Addition by Subtraction (Columbus Dispatch)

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Addition by Subtraction (Columbus Dispatch)

Getting up to speed took time, but county ready to take on blight

Imagine living across from a house that the owner long ago gave up on. The roof is peeling and windows are boarded up. For kids, it’s a hazardous hangout. Or maybe vagrants moved in, setting fires to keep warm.

Neighbors of 400 properties inside Franklin County need no imagination. They live by some of the worst dilapidated properties in central Ohio, which thanks to a speeded-up demolition process finally might have a date with a wrecking ball.

Last Tuesday, lawyers began filing the first expedited tax-foreclosure cases for Franklin County’s new land bank. A change in state law allowed the county land bank to avert sheriffs’ auctions by snapping up a property as soon as a court foreclosure is finalized. Owners still have 45 days to pay up; if they don’t, being able to bypass the sheriff’s sale shaves months off of acquiring and demolishing properties and gets them back into tax-producing, useful status that much sooner.

The expedited filings are expected to continue for weeks, feeding the pipeline for the land bank to start tearing down property after property.

Getting to this point was frustrating. It took Franklin County months to set up its land bank and figure out how all the players, including Columbus’ land bank and nonprofit groups, would work together without duplicating efforts.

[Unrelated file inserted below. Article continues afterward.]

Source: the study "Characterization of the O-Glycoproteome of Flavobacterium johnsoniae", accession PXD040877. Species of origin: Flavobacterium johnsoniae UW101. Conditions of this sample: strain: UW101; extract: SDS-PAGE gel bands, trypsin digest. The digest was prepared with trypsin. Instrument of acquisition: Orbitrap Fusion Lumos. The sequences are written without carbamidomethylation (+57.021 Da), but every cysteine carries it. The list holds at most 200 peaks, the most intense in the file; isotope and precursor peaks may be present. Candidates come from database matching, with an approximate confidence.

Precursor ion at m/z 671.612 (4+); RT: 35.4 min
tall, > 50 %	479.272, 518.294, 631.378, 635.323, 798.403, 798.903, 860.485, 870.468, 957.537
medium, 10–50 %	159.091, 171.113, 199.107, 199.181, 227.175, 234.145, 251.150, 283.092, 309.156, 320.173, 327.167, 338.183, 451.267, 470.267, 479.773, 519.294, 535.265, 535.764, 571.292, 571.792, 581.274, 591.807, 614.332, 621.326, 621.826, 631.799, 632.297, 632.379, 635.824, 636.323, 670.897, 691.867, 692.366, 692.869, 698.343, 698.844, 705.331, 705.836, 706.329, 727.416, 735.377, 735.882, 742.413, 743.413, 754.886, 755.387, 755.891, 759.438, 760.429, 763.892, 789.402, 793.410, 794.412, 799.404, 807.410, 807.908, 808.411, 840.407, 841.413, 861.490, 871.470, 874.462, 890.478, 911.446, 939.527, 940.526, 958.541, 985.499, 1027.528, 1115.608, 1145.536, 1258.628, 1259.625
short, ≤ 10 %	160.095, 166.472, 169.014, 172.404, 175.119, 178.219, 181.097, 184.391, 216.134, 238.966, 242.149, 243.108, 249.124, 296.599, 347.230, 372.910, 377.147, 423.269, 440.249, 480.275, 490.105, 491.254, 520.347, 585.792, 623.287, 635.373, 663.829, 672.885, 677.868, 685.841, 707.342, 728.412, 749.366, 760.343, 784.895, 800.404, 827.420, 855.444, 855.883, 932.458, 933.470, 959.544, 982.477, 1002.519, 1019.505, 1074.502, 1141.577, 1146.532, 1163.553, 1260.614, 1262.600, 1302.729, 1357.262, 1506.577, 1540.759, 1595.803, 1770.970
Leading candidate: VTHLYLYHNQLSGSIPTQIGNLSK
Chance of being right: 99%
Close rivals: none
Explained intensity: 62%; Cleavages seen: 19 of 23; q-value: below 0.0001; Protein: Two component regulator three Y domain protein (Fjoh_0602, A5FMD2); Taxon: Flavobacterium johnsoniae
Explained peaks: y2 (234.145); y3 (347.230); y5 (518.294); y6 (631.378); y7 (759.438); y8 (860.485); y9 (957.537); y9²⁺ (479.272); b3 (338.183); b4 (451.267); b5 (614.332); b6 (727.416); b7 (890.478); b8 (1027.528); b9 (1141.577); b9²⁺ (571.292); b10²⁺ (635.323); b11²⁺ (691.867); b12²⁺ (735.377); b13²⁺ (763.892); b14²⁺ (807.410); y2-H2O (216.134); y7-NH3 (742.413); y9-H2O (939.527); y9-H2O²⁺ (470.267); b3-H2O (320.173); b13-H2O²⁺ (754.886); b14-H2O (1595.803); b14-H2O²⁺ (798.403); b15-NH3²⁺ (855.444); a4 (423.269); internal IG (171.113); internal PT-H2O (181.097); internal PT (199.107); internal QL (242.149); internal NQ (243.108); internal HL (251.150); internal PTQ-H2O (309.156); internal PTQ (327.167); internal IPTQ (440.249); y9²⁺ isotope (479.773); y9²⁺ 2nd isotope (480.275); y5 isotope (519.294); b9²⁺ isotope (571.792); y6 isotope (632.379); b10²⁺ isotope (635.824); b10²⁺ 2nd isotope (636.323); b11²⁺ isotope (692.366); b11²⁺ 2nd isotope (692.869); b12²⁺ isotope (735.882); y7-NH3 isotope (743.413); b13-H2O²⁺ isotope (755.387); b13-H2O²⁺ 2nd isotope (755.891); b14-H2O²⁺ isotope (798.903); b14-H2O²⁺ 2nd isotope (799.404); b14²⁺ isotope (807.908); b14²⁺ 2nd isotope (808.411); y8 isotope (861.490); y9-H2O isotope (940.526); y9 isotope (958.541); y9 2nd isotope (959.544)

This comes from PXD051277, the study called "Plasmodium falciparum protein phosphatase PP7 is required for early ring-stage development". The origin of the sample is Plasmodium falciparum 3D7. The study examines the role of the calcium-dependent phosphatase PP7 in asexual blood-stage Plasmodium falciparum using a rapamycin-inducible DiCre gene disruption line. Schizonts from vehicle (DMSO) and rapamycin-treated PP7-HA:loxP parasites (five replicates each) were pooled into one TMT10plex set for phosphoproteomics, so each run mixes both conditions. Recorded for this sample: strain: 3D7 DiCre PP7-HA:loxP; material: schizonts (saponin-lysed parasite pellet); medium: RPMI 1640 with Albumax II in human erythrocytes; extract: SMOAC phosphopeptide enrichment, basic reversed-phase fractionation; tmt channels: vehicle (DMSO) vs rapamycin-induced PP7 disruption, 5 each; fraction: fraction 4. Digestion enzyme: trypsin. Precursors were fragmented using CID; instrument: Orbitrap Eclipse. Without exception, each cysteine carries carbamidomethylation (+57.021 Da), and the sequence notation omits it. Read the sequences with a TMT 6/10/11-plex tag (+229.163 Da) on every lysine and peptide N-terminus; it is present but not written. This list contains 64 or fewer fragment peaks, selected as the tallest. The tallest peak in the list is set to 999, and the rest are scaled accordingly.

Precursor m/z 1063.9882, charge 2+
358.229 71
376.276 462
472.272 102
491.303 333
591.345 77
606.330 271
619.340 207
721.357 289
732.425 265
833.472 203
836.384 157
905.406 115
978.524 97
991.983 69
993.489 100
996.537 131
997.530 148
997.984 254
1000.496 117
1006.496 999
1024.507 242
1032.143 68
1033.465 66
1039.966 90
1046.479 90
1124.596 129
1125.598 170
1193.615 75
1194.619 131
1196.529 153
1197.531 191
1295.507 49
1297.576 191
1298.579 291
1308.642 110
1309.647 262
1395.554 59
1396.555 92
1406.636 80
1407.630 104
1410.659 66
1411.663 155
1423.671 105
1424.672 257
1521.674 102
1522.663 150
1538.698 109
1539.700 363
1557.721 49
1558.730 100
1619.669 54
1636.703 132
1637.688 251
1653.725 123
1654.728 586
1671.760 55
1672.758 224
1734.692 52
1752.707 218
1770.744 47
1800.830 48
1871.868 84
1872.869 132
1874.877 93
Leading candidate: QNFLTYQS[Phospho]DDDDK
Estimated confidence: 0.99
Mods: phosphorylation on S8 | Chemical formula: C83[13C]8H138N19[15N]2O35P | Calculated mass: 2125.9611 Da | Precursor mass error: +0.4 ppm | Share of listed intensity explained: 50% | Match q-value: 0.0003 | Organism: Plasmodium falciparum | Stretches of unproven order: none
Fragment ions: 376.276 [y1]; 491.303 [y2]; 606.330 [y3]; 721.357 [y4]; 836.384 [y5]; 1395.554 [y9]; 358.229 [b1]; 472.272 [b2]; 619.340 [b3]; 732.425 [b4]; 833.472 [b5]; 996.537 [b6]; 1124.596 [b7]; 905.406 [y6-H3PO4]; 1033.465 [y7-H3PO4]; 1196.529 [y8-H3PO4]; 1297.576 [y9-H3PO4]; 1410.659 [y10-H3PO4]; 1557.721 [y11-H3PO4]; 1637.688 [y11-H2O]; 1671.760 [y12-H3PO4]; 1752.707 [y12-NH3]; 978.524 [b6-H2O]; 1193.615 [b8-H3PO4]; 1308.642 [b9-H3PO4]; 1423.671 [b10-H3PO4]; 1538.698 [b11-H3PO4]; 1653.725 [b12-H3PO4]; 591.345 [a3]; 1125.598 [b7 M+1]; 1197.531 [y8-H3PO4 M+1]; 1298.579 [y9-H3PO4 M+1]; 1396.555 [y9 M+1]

Meanwhile, the clock was ticking. An $8.2 million blight-demolition grant from Ohio Attorney General Mike DeWine’s office, from mortgage-fraud settlement funds, expires at year’s end. To have any hope of getting an extension, the county needed to show DeWine’s office that it finally is positioned to get these demolitions done.

Franklin County faced a sharp learning curve, but under Treasurer Ed Leonard, it appears to have established a land bank with a solid foundation that will govern operations for years to come.

“We didn’t want to rush into demolitions — whatever we could get our hands on,” Leonard said. “We may have ended up with properties we couldn’t redevelop. We’re getting a process into place to make the most of our resources by being strategic.”

Picking off those properties easiest to gain title to and demolish would have made Franklin County’s demolition numbers look better: By May, nearly halfway through the year, it had applied for just $1.65 million, or 21 percent of its grant; by comparison, Cuyahoga County’s more-established land bank had spent nearly half of its $11.8 million state grant. By focusing on effectiveness rather than appearances, the Franklin County land bank better serves the public in the long run.

Franklin County’s land bank, however, now must work to aggressively catch up so as to not lose the state dollars. Demolitions are costly for local governments to bear alone, and it’s an expense that is salt on the wound for law-abiding local taxpayers. In total, the 400 properties slated for demolition are $3.2 million in arrears. This is money that should be going to educate children, help senior citizens, run libraries and protect abused children.

It was essential that the county land bank take the time to set up a solid process. Its work involves respecting property rights, protecting neighboring property values and spending huge sums for demolitions — on average, upward of $10,000 per property in Franklin County.

It was better to do this correctly rather than quickly.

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